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Using Option Pricing Theory to Infer About Historical Equity Premiums

  • Aase, Knut K

In this paper we make use of option pricing theory to infer about historical equity premiums. This we do by comparing the prices of an American perpetual put option computed using two different models: One is the standard model with continuous, zero expectation, Gaussian noise, the other is a very similar model, except that the zero expectation noise is of Poissonian type. Since a Poisson random variable is infinitely divisible, by the central limit theorem it is approximately normal. The interesting fact that makes this comparison worthwhile, is that the probability distribution under the risk adjusted measure turns out to depend on the equity premium in the Poisson model, while this is not so for the standard, Brownian motion version. This difference is utilized to find the intertemporal, equilibrium equity premium. We apply this technique to the US equity data of the last century, and find an indication that the risk premium on equity was about two and a half per cent if the risk free short rate was around one per cent. On the other hand, if the latter rate was about four per cent, we similarly find that this corresponds to an equity premium of around four and a half per cent. The advantage with our approach is that we only need equity data and option pricing theory, no consumption data was necessary to arrive at these conclusions. We round off the paper by investigating if the procedure also works for incomplete models.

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Paper provided by Anderson Graduate School of Management, UCLA in its series University of California at Los Angeles, Anderson Graduate School of Management with number qt3dd602j5.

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Date of creation: 10 Mar 2005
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Handle: RePEc:cdl:anderf:qt3dd602j5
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  1. John Y. Campbell, 1995. "Understanding Risk and Return," Harvard Institute of Economic Research Working Papers 1711, Harvard - Institute of Economic Research.
  2. Lucas, Robert E, Jr, 1978. "Asset Prices in an Exchange Economy," Econometrica, Econometric Society, vol. 46(6), pages 1429-45, November.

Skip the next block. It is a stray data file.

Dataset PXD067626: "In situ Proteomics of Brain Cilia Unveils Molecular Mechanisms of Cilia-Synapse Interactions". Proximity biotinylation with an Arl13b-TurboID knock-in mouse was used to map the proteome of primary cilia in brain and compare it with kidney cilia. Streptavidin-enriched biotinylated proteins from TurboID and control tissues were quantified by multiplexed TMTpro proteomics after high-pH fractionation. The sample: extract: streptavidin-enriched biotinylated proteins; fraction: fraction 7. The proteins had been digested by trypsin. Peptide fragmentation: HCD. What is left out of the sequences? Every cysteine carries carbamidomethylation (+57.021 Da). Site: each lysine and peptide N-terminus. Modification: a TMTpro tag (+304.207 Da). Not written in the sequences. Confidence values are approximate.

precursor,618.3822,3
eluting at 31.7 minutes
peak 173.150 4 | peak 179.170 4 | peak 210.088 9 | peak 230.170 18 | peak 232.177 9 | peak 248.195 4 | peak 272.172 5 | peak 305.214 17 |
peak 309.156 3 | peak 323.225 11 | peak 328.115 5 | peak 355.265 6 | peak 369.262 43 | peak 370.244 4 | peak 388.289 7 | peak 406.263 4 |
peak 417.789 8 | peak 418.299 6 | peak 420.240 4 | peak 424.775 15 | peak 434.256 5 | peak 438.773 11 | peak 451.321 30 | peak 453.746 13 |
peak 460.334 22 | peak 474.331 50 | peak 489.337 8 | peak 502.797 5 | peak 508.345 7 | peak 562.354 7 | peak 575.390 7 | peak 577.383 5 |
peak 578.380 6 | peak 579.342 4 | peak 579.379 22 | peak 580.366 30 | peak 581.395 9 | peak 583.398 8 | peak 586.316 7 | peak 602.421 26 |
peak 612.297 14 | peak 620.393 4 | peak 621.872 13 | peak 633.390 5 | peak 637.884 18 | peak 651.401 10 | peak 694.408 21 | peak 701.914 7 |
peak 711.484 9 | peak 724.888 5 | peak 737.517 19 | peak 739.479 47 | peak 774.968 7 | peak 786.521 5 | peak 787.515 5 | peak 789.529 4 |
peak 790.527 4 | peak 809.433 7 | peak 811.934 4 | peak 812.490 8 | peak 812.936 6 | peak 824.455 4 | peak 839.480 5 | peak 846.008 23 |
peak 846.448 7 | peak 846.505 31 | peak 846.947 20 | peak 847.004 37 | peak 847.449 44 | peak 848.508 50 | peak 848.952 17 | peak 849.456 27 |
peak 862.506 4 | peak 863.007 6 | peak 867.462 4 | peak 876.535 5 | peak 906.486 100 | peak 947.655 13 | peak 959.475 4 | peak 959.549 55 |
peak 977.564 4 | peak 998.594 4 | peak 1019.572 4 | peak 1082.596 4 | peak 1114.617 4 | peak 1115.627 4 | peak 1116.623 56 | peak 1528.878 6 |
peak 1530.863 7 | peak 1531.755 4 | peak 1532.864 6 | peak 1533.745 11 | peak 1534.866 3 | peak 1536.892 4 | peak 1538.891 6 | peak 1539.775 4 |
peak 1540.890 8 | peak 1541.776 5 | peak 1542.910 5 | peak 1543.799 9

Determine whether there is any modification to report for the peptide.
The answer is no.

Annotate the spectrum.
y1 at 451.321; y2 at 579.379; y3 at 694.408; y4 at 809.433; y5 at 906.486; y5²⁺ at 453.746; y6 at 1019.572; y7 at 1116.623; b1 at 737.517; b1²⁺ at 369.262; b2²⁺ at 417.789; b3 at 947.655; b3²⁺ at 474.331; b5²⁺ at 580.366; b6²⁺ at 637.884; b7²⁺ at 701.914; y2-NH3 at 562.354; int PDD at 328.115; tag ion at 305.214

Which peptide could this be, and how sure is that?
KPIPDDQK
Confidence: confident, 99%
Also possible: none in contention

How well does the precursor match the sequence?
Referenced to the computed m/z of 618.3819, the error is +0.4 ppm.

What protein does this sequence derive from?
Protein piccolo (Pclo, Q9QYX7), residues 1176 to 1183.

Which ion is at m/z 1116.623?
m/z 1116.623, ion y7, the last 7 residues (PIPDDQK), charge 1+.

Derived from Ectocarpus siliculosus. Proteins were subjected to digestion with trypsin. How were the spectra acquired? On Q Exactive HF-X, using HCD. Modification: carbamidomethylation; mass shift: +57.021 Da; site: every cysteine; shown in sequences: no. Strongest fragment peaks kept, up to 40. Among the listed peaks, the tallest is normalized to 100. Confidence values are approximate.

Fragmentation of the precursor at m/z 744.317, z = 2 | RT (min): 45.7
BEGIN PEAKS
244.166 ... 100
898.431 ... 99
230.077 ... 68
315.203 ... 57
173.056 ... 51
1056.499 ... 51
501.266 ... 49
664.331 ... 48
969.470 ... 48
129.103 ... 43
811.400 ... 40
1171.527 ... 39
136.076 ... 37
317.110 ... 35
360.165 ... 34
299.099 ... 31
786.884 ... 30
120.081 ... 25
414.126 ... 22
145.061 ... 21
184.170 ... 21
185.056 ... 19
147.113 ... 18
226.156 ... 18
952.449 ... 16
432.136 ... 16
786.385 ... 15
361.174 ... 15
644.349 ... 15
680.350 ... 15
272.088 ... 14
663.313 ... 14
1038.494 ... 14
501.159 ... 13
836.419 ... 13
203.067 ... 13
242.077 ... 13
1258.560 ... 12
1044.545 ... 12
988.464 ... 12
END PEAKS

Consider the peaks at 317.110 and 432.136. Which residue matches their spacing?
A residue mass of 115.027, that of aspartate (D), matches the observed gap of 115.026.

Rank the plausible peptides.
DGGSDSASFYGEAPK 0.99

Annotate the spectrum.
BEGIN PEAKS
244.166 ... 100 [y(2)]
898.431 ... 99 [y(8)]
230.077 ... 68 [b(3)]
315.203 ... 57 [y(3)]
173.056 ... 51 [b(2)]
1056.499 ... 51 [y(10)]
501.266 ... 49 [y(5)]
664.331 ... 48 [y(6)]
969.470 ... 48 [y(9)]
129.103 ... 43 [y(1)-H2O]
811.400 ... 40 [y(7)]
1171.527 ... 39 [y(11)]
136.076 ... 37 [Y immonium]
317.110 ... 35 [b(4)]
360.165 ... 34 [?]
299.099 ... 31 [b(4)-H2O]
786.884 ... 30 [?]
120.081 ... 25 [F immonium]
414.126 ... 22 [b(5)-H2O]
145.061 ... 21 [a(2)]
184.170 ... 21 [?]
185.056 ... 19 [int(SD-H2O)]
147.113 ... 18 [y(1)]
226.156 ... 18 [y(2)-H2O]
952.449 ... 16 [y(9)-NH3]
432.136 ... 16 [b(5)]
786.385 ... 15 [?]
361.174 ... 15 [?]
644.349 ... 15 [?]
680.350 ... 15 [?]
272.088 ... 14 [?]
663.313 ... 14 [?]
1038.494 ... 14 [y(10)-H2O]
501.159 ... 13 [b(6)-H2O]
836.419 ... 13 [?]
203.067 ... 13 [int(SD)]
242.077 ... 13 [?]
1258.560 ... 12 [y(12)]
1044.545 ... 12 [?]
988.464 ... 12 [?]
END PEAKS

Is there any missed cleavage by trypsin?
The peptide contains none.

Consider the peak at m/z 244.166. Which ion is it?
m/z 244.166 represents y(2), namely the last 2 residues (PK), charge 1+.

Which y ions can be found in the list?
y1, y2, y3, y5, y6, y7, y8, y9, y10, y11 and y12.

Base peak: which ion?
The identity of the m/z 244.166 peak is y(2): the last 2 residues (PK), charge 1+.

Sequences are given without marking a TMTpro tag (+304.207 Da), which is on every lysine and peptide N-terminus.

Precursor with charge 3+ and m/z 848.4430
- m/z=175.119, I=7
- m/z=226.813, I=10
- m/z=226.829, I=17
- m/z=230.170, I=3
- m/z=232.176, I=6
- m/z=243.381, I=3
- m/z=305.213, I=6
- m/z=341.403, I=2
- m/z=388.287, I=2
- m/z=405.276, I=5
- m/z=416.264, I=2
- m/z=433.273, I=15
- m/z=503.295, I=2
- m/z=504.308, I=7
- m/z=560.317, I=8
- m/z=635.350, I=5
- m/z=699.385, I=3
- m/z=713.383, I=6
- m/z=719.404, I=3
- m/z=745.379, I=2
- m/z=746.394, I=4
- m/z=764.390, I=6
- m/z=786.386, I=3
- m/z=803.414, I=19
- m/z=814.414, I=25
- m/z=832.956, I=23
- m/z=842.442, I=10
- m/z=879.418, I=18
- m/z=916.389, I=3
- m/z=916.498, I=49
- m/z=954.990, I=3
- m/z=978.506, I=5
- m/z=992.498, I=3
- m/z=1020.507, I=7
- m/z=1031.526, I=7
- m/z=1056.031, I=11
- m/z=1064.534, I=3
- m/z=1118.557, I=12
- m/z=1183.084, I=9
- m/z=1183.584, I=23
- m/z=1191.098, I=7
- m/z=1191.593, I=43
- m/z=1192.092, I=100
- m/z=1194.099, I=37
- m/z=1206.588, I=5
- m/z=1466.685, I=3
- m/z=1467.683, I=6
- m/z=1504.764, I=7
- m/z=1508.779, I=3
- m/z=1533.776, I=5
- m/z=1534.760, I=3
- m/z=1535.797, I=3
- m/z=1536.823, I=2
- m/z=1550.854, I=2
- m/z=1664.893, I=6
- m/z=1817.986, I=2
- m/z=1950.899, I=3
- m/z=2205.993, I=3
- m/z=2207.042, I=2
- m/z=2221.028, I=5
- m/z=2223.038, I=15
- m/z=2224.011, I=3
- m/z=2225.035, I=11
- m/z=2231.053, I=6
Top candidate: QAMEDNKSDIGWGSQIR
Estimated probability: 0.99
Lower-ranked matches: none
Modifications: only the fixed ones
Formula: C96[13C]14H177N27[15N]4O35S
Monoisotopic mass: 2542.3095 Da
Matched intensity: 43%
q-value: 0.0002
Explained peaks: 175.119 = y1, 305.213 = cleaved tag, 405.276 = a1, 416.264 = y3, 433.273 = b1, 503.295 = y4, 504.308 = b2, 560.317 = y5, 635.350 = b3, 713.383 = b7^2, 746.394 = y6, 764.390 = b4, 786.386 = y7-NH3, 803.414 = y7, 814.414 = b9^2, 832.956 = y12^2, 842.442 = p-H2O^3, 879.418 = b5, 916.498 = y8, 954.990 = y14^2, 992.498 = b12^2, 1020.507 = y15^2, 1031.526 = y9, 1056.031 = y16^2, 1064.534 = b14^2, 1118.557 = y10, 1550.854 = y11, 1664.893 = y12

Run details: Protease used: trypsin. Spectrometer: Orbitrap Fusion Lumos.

3. Constantinides, George M, 1990. "Habit Formation: A Resolution of the Equity Premium Puzzle," Journal of Political Economy, University of Chicago Press, vol. 98(3), pages 519-43, June.
  4. Philippe Weil, 1989. "The Equity Premium Puzzle and the Riskfree Rate Puzzle," NBER Working Papers 2829, National Bureau of Economic Research, Inc.
  5. Ellen R. McGrattan & Edward C. Prescott, 2003. "Average Debt and Equity Returns: Puzzling?," American Economic Review, American Economic Association, vol. 93(2), pages 392-397, May.
  6. Knut Aase, 1999. "An Equilibrium Model of Catastrophe Insurance Futures and Spreads," The Geneva Risk and Insurance Review, Palgrave Macmillan, vol. 24(1), pages 69-96, June.
  7. Merton, Robert C, 1973. "An Intertemporal Capital Asset Pricing Model," Econometrica, Econometric Society, vol. 41(5), pages 867-87, September.
  8. Robert C. Merton, 1973. "Theory of Rational Option Pricing," Bell Journal of Economics, The RAND Corporation, vol. 4(1), pages 141-183, Spring.
  9. Rietz, Thomas A., 1988. "The equity risk premium a solution," Journal of Monetary Economics, Elsevier, vol. 22(1), pages 117-131, July.
  10. Campbell, John, 1993. "Intertemporal Asset Pricing Without Consumption Data," Scholarly Articles 3221491, Harvard University Department of Economics.
  11. S. G. Kou, 2002. "A Jump-Diffusion Model for Option Pricing," Management Science, INFORMS, vol. 48(8), pages 1086-1101, August.
  12. Aase, Knut K., 2004. "Jump Dynamics: The Equity Premium and the Risk-Free Rate Puzzles," Discussion Papers 2004/12, Department of Business and Management Science, Norwegian School of Economics.
  13. Mehra, Rajnish & Prescott, Edward C., 1985. "The equity premium: A puzzle," Journal of Monetary Economics, Elsevier, vol. 15(2), pages 145-161, March.
  14. Jan Ubøe & Bernt Øksendal & Knut Aase & Nicolas Privault, 2000. "White noise generalizations of the Clark-Haussmann-Ocone theorem with application to mathematical finance," Finance and Stochastics, Springer, vol. 4(4), pages 465-496.
  15. Bick, Avi, 1987. "On the Consistency of the Black-Scholes Model with a General Equilibrium Framework," Journal of Financial and Quantitative Analysis, Cambridge University Press, vol. 22(03), pages 259-275, September.
  16. Merton, Robert C., 1975. "Option pricing when underlying stock returns are discontinuous," Working papers 787-75., Massachusetts Institute of Technology (MIT), Sloan School of Management.
  17. Knut K. Aase, 2002. "Equilibrium Pricing in the Presence of Cumulative Dividends Following a Diffusion," Mathematical Finance, Wiley Blackwell, vol. 12(3), pages 173-198.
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